We gravitate to the human interest story because it validates our own lives as living, breathing people who feel. We feel love, loss, pain, anger and sorrow.
Going into the Sundance Theater today, I anticipated the emotions. A movie about adoption? Stop right there. I know about adoption all too well … right? I’ve lived it.
This story’s viewpoint floored me. I felt shellshocked as I left the building. In my last post, I reviewed Closure, another adoption film and was touched by the mothers. I began to wonder before seeing Closure and Philomena about my own story … about my first six months.
In my fantasy birth story, which I have based on my own experience from my children’s birth stories, I am conceived around Valentine’s Day (though I doubt Korea celebrated Valentine’s Day in 1967), and I am born two weeks early, around noon.
My mother would have cuddled me and immediately started breastfeeding me. She would love me those six months, but being an impoverished woman, she would be struck with the hard reality that she could not feed me breastmilk exclusively after six months. She would have another mouth to feed without the means to do so. I am also a girl, not a desirable boy.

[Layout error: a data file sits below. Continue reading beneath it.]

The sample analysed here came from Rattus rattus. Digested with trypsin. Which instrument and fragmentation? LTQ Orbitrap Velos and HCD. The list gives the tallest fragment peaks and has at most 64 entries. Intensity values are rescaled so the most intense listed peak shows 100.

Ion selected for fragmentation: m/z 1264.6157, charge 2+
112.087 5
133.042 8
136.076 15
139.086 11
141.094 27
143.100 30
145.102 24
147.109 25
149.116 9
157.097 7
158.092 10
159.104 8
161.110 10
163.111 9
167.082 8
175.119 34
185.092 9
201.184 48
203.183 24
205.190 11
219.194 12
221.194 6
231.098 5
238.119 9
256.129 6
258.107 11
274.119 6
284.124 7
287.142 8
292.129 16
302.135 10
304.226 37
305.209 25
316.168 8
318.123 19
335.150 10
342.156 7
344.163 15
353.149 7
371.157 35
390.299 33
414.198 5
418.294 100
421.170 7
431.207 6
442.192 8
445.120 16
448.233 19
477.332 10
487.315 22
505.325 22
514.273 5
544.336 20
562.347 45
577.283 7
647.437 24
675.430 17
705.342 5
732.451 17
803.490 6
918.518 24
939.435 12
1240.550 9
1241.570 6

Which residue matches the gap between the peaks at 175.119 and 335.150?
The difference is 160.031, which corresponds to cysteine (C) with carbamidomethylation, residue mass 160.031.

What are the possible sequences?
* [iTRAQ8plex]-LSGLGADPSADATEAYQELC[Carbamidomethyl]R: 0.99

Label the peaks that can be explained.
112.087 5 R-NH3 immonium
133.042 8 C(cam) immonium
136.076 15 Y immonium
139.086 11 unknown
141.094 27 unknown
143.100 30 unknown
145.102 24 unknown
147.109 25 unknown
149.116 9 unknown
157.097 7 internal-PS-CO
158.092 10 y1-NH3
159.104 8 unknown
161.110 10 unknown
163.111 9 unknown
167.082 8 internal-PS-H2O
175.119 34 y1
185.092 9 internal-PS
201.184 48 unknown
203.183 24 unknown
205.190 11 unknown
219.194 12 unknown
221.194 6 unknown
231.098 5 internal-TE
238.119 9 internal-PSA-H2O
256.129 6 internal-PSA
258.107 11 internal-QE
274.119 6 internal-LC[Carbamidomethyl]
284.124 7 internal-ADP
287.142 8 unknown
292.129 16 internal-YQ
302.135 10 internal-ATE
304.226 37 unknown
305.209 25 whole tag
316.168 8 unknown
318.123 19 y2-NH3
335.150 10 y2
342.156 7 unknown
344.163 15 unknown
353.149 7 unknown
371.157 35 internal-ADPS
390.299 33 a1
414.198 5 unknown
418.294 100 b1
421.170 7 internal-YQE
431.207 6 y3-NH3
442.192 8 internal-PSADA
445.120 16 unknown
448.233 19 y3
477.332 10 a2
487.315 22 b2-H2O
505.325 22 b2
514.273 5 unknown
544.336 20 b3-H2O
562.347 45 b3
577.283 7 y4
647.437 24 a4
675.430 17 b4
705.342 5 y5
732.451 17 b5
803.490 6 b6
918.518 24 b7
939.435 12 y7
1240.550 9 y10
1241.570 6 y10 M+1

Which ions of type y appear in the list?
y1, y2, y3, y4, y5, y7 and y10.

So, on a spring morning, May 24, 1968, she wraps me up and leaves me at the Chong Yang Ri police station. I imagine she waits at a side shop, her watchful eye focused on her precious bundle. As someone takes me inside the station, tears stream down her face. She walks quickly, then breaks into a run. She hopes to be taken far away from the hurt and pain of letting go.
She wonders about her little girl, just as Philomena says, “I’ve thought of him every day.” I imagine the heavy load of losing a child. I imagine the anger and frustration of feeling hopeless. I imagine the grief in not knowing the fate of your child.
I have lived my life believing that I would never find my birth family unless they came looking for me, but what I have seen in Philomena and in Closure, is the rarity of being able to know the truth. The hurdles and road blocks put up by unscrupulous abbeys and adoption agencies. If families searched, would they find their child? Only if they have the means to do so, and that is rare.
Martin Sixsmith spoke of the “weak-minded and ignorant.” I argue that they are neither, but rather, forced to accept the reality of poverty and powerlessness. It saddens me to think of the mothers without children who long to be mothers again.
It is my turn to take a step, my turn to ask the questions, my turn to weave that loose thread.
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